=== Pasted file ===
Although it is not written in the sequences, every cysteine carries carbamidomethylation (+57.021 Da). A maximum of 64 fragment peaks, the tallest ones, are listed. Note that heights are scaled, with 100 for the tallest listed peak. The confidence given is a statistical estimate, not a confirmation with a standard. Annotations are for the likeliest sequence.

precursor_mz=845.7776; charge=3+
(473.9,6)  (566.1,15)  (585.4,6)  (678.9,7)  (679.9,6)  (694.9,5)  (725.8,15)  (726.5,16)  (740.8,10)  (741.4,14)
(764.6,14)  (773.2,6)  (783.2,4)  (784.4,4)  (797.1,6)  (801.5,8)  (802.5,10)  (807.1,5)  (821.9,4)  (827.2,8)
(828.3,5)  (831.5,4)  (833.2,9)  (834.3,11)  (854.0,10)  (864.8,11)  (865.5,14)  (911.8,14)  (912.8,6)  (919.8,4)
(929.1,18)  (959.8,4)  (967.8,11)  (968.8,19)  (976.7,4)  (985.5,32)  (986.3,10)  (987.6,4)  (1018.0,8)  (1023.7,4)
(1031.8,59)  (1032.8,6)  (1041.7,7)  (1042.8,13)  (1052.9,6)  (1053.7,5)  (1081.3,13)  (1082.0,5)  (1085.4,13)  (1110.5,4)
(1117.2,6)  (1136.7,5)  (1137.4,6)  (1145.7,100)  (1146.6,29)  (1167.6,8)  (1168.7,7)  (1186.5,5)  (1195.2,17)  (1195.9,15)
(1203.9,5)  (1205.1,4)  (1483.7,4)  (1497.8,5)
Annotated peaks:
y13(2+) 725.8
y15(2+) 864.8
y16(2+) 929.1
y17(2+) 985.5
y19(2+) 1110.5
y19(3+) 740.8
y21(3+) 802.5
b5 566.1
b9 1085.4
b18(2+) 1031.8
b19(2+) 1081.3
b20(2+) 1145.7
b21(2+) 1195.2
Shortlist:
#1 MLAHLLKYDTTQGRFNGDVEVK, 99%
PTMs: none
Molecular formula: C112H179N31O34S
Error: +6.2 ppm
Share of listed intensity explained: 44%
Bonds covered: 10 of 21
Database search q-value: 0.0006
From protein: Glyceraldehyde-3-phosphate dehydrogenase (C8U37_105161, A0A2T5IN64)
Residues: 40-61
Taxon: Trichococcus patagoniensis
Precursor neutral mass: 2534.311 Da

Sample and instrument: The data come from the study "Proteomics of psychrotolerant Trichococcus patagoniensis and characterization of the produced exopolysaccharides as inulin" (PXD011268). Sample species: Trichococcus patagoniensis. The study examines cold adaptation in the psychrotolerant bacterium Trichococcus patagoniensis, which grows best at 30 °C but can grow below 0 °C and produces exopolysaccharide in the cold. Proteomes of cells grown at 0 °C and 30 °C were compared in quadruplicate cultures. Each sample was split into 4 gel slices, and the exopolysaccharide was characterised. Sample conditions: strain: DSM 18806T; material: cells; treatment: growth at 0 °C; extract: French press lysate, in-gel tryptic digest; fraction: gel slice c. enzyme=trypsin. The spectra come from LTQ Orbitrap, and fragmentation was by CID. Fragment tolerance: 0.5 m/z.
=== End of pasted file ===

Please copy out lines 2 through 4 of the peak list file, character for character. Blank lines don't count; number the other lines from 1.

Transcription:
precursor_mz=845.7776; charge=3+
(473.9,6)  (566.1,15)  (585.4,6)  (678.9,7)  (679.9,6)  (694.9,5)  (725.8,15)  (726.5,16)  (740.8,10)  (741.4,14)
(764.6,14)  (773.2,6)  (783.2,4)  (784.4,4)  (797.1,6)  (801.5,8)  (802.5,10)  (807.1,5)  (821.9,4)  (827.2,8)